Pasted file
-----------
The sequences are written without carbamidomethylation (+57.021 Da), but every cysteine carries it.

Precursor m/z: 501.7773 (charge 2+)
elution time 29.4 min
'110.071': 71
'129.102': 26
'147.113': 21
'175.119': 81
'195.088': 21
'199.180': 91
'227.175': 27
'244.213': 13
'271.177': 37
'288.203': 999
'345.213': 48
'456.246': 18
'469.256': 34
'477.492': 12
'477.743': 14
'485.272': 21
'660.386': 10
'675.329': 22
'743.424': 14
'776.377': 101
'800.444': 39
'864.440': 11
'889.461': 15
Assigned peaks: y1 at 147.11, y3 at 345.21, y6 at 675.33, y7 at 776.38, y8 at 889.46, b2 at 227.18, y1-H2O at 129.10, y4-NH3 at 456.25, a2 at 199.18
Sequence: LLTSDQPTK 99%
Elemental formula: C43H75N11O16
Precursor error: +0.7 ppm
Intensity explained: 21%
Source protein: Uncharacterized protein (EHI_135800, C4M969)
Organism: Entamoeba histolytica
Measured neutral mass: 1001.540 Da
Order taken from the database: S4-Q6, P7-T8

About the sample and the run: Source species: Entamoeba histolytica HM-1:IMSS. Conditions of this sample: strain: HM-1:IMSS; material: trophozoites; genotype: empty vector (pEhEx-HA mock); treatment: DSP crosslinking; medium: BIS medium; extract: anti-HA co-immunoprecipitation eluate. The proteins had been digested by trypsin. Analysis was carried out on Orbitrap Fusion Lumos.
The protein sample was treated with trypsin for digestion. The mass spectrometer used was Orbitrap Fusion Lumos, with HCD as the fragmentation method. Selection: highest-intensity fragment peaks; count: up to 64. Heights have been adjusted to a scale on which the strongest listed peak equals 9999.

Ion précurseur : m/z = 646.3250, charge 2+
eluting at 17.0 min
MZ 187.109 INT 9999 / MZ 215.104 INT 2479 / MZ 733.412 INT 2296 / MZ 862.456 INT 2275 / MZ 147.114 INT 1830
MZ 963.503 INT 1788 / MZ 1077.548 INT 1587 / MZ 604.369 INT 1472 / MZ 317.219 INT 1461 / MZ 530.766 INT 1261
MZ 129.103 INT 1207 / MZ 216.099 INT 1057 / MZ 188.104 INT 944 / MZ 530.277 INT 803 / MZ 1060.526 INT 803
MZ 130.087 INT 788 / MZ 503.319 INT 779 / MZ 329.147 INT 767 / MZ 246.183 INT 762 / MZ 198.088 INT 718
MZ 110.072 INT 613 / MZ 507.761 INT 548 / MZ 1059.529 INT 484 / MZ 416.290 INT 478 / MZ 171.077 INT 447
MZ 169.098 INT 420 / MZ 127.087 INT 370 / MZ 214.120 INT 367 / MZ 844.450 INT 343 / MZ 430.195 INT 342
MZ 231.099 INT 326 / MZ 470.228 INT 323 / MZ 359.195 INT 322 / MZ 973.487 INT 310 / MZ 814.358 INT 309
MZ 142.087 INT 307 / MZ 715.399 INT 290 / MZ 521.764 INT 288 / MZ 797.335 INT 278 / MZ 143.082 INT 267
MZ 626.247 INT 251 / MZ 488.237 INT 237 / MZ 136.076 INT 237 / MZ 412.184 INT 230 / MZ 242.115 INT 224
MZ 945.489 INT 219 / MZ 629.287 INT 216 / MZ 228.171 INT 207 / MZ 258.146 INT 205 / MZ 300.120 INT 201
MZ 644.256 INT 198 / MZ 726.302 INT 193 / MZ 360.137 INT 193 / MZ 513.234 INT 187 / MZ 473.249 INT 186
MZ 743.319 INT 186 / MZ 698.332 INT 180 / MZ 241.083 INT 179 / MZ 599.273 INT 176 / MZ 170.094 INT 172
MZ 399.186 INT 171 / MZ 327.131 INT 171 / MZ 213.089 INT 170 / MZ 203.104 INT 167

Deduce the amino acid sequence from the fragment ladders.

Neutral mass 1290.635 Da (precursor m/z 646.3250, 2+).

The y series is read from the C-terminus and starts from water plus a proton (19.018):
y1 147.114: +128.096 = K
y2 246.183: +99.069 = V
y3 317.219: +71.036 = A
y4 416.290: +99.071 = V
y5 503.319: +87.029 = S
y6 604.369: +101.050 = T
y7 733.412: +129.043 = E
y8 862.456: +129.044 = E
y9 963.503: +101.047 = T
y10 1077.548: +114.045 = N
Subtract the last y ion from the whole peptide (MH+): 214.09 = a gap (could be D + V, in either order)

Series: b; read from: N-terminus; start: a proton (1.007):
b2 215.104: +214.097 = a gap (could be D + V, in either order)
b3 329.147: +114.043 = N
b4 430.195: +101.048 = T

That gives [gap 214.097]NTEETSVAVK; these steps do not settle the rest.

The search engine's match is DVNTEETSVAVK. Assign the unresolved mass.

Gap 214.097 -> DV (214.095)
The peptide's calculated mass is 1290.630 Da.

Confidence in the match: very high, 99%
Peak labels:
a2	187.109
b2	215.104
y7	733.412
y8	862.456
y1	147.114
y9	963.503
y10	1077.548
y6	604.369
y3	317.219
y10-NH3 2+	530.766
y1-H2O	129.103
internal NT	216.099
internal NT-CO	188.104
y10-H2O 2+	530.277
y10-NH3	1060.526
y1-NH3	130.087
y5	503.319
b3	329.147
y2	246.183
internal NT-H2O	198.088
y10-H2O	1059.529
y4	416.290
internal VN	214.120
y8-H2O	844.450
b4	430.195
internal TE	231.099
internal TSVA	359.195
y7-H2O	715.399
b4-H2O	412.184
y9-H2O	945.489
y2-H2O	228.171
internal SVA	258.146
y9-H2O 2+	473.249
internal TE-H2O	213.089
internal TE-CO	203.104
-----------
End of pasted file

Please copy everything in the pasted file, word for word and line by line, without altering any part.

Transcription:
The sequences are written without carbamidomethylation (+57.021 Da), but every cysteine carries it.

Precursor m/z: 501.7773 (charge 2+)
elution time 29.4 min
'110.071': 71
'129.102': 26
'147.113': 21
'175.119': 81
'195.088': 21
'199.180': 91
'227.175': 27
'244.213': 13
'271.177': 37
'288.203': 999
'345.213': 48
'456.246': 18
'469.256': 34
'477.492': 12
'477.743': 14
'485.272': 21
'660.386': 10
'675.329': 22
'743.424': 14
'776.377': 101
'800.444': 39
'864.440': 11
'889.461': 15
Assigned peaks: y1 at 147.11, y3 at 345.21, y6 at 675.33, y7 at 776.38, y8 at 889.46, b2 at 227.18, y1-H2O at 129.10, y4-NH3 at 456.25, a2 at 199.18
Sequence: LLTSDQPTK 99%
Elemental formula: C43H75N11O16
Precursor error: +0.7 ppm
Intensity explained: 21%
Source protein: Uncharacterized protein (EHI_135800, C4M969)
Organism: Entamoeba histolytica
Measured neutral mass: 1001.540 Da
Order taken from the database: S4-Q6, P7-T8

About the sample and the run: Source species: Entamoeba histolytica HM-1:IMSS. Conditions of this sample: strain: HM-1:IMSS; material: trophozoites; genotype: empty vector (pEhEx-HA mock); treatment: DSP crosslinking; medium: BIS medium; extract: anti-HA co-immunoprecipitation eluate. The proteins had been digested by trypsin. Analysis was carried out on Orbitrap Fusion Lumos.
The protein sample was treated with trypsin for digestion. The mass spectrometer used was Orbitrap Fusion Lumos, with HCD as the fragmentation method. Selection: highest-intensity fragment peaks; count: up to 64. Heights have been adjusted to a scale on which the strongest listed peak equals 9999.

Ion précurseur : m/z = 646.3250, charge 2+
eluting at 17.0 min
MZ 187.109 INT 9999 / MZ 215.104 INT 2479 / MZ 733.412 INT 2296 / MZ 862.456 INT 2275 / MZ 147.114 INT 1830
MZ 963.503 INT 1788 / MZ 1077.548 INT 1587 / MZ 604.369 INT 1472 / MZ 317.219 INT 1461 / MZ 530.766 INT 1261
MZ 129.103 INT 1207 / MZ 216.099 INT 1057 / MZ 188.104 INT 944 / MZ 530.277 INT 803 / MZ 1060.526 INT 803
MZ 130.087 INT 788 / MZ 503.319 INT 779 / MZ 329.147 INT 767 / MZ 246.183 INT 762 / MZ 198.088 INT 718
MZ 110.072 INT 613 / MZ 507.761 INT 548 / MZ 1059.529 INT 484 / MZ 416.290 INT 478 / MZ 171.077 INT 447
MZ 169.098 INT 420 / MZ 127.087 INT 370 / MZ 214.120 INT 367 / MZ 844.450 INT 343 / MZ 430.195 INT 342
MZ 231.099 INT 326 / MZ 470.228 INT 323 / MZ 359.195 INT 322 / MZ 973.487 INT 310 / MZ 814.358 INT 309
MZ 142.087 INT 307 / MZ 715.399 INT 290 / MZ 521.764 INT 288 / MZ 797.335 INT 278 / MZ 143.082 INT 267
MZ 626.247 INT 251 / MZ 488.237 INT 237 / MZ 136.076 INT 237 / MZ 412.184 INT 230 / MZ 242.115 INT 224
MZ 945.489 INT 219 / MZ 629.287 INT 216 / MZ 228.171 INT 207 / MZ 258.146 INT 205 / MZ 300.120 INT 201
MZ 644.256 INT 198 / MZ 726.302 INT 193 / MZ 360.137 INT 193 / MZ 513.234 INT 187 / MZ 473.249 INT 186
MZ 743.319 INT 186 / MZ 698.332 INT 180 / MZ 241.083 INT 179 / MZ 599.273 INT 176 / MZ 170.094 INT 172
MZ 399.186 INT 171 / MZ 327.131 INT 171 / MZ 213.089 INT 170 / MZ 203.104 INT 167

Deduce the amino acid sequence from the fragment ladders.

Neutral mass 1290.635 Da (precursor m/z 646.3250, 2+).

The y series is read from the C-terminus and starts from water plus a proton (19.018):
y1 147.114: +128.096 = K
y2 246.183: +99.069 = V
y3 317.219: +71.036 = A
y4 416.290: +99.071 = V
y5 503.319: +87.029 = S
y6 604.369: +101.050 = T
y7 733.412: +129.043 = E
y8 862.456: +129.044 = E
y9 963.503: +101.047 = T
y10 1077.548: +114.045 = N
Subtract the last y ion from the whole peptide (MH+): 214.09 = a gap (could be D + V, in either order)

Series: b; read from: N-terminus; start: a proton (1.007):
b2 215.104: +214.097 = a gap (could be D + V, in either order)
b3 329.147: +114.043 = N
b4 430.195: +101.048 = T

That gives [gap 214.097]NTEETSVAVK; these steps do not settle the rest.

The search engine's match is DVNTEETSVAVK. Assign the unresolved mass.

Gap 214.097 -> DV (214.095)
The peptide's calculated mass is 1290.630 Da.

Confidence in the match: very high, 99%
Peak labels:
a2	187.109
b2	215.104
y7	733.412
y8	862.456
y1	147.114
y9	963.503
y10	1077.548
y6	604.369
y3	317.219
y10-NH3 2+	530.766
y1-H2O	129.103
internal NT	216.099
internal NT-CO	188.104
y10-H2O 2+	530.277
y10-NH3	1060.526
y1-NH3	130.087
y5	503.319
b3	329.147
y2	246.183
internal NT-H2O	198.088
y10-H2O	1059.529
y4	416.290
internal VN	214.120
y8-H2O	844.450
b4	430.195
internal TE	231.099
internal TSVA	359.195
y7-H2O	715.399
b4-H2O	412.184
y9-H2O	945.489
y2-H2O	228.171
internal SVA	258.146
y9-H2O 2+	473.249
internal TE-H2O	213.089
internal TE-CO	203.104